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Molecular atlas of the adult mouse brain
Department of Neuroscience, Karolinska Institutet, Stockholm, Sweden.
KTH, School of Engineering Sciences in Chemistry, Biotechnology and Health (CBH), Gene Technology. KTH, Centres, Science for Life Laboratory, SciLifeLab.ORCID iD: 0000-0002-4035-5258
KTH, School of Engineering Sciences in Chemistry, Biotechnology and Health (CBH), Gene Technology. KTH, Centres, Science for Life Laboratory, SciLifeLab.
Department of Neuroscience, Karolinska Institutet, Stockholm, Sweden.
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(English)Manuscript (preprint) (Other academic)
Abstract [en]

Brain maps are essential for integrating information and interpreting the structure-function relationship of circuits and behavior. We aimed to generate a systematic classification of the adult mouse brain organization based on unbiased extraction of spatially-defining features. Applying whole-brain spatial transcriptomics, we captured the gene expression signatures to define the spatial organization of molecularly discrete subregions. We found that the molecular code contained sufficiently detailed information to directly deduce the complex spatial organization of the brain. This unsupervised molecular classification revealed new area- and layer-specific subregions, for example in isocortex and hippocampus, and a new division of striatum. The whole-brain molecular atlas further supports the identification of the spatial origin of single neurons using their gene expression profile, and forms the foundation to define a minimal gene set - a brain palette – that is sufficient to spatially annotate the adult brain. In summary, we have established a new molecular atlas to formally define the identity of brain regions, and a molecular code for mapping and targeting of discrete neuroanatomical domains.

Keywords [en]
spatial transcriptomics, neuroscience, brain, mouse, 3D, atlas, transcriptomics, single cell RNA-seq
National Category
Medical Biotechnology
Research subject
Biotechnology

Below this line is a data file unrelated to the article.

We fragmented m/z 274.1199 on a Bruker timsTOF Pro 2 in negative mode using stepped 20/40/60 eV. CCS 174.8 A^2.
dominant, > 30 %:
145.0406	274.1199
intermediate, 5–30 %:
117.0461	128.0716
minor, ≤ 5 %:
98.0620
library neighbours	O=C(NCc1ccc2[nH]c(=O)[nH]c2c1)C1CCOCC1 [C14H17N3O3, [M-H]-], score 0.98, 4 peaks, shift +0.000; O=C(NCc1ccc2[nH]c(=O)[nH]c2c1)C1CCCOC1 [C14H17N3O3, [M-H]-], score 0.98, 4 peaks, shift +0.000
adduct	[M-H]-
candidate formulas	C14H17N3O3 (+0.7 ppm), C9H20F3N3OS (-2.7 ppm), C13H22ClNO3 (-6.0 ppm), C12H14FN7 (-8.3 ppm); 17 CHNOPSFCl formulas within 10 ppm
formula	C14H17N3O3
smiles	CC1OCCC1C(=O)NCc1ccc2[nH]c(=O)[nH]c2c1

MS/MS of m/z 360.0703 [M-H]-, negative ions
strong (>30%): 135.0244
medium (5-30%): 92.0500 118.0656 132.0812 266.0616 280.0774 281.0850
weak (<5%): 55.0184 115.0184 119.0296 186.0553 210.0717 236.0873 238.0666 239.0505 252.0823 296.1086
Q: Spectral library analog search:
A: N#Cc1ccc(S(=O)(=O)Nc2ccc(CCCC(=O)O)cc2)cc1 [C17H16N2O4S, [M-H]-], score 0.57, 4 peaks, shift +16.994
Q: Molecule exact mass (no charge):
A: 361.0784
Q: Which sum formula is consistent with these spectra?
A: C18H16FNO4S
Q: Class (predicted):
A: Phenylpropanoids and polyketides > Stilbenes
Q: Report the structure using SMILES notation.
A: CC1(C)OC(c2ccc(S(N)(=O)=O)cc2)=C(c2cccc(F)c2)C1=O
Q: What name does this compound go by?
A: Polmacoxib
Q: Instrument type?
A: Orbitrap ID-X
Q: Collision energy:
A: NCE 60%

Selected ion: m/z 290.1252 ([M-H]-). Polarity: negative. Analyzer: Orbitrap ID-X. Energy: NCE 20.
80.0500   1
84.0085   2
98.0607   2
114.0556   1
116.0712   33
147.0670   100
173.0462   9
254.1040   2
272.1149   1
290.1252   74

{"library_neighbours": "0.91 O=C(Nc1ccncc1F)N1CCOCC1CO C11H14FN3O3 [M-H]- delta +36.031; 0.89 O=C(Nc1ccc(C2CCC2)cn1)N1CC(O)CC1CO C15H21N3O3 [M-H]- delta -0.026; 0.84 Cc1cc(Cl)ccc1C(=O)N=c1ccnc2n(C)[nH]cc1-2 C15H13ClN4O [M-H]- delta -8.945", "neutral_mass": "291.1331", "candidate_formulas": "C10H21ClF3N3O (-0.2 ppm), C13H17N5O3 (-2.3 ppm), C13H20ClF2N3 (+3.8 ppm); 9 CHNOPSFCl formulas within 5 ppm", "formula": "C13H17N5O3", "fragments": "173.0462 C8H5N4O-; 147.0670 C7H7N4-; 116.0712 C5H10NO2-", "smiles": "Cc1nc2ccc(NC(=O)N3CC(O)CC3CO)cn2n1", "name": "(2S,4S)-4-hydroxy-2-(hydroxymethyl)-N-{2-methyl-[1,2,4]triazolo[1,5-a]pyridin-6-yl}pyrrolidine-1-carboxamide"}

Identifiers
URN: urn:nbn:se:kth:diva-262876DOI: 10.1101/784181OAI: oai:DiVA.org:kth-262876DiVA, id: diva2:1363008
Funder
Science for Life Laboratory - a national resource center for high-throughput molecular bioscience
Note

QC 20191107

Available from: 2019-10-22 Created: 2019-10-22 Last updated: 2019-11-07Bibliographically approved
In thesis
1. Computational methods for analysis and visualization of spatially resolved transcriptomes
Open this publication in new window or tab >>Computational methods for analysis and visualization of spatially resolved transcriptomes
2019 (English)Doctoral thesis, comprehensive summary (Other academic)
Abstract [en]

Characterizing the expression level of genes (transcriptome) in cells and tis- sues is essential for understanding the biological processes of multicellular or- ganisms. RNA sequencing (RNA-seq) has gained traction in the last decade as a powerful tool that provides an accurate quantitative representation of the transcriptome in tissues. RNA-seq methods are, however, limited by the fact that they provide an average representation of the transcriptome across the tissue. Single cell RNA sequencing (scRNA-seq) provides quantitative gene expression levels of individual cells. This enables the molecular characteri- zation of cell types in health, disease and developmental tissues. However, scRNA-seq lacks the spatial context needed to understand how cells interact and their microenvironment. Current methods that provide spatially resolved gene expression levels are limited by a low throughput and the fact that the target genes must be known in advance.

Spatial Transcriptomics (ST) is a novel method that combines high-resolution imaging with high-throughput sequencing. ST provides spatially resolved gene expression levels in tissue sections. The first part of the work presented in this thesis (Papers I, II, III and IV) revolves around the ST method and the development of the computational tools required to process, analyse and visualize ST data.

Furthermore, the ST method was utilized to construct a three-dimensional (3D) molecular atlas of the adult mouse brain using 75 consecutive coronal sections (Paper V). We show that the molecular clusters obtained by unsu- pervised clustering of the atlas highly correlates with the Allen Brain Atlas. The molecular clusters provide new insights in the organization of regions like the hippocampus or the amygdala. We show that the molecular atlas can be used to spatially map single cells (scRNA-seq) onto the clusters and that only a handful of genes is required to define the brain regions at a molecular level.

Finally, the hippocampus and the olfactory bulb of transgenic mice mim- icking the Alzheimer’s disease (AD) were spatially characterized using the ST method (Paper VI). Dierential expression analysis revealed genes central in areas highly cited as important in AD including lipid metabolism, cellular bioenergetics, mitochondrial function, stress response and neurotransmission.

Place, publisher, year, edition, pages
Stockholm: KTH Royal Institute of Technology, 2019. p. 67
Series
TRITA-CBH-FOU ; 2019:54
Keywords
RNA, RNA-seq, single cell, scRNA-seq, transcriptomics, spatial transcriptomics, brain, 3D, Alzheimer’s disease
National Category
Medical and Health Sciences
Research subject
Biotechnology
Identifiers
urn:nbn:se:kth:diva-262828 (URN)978-91-7873-335-4 (ISBN)
Public defence
2019-11-15, Air and Fire, Tomtebodavägen 23a, Solna, 10:00 (English)
Opponent
Supervisors
Note

QC 2019-10-23

Available from: 2019-10-23 Created: 2019-10-21 Last updated: 2019-10-23Bibliographically approved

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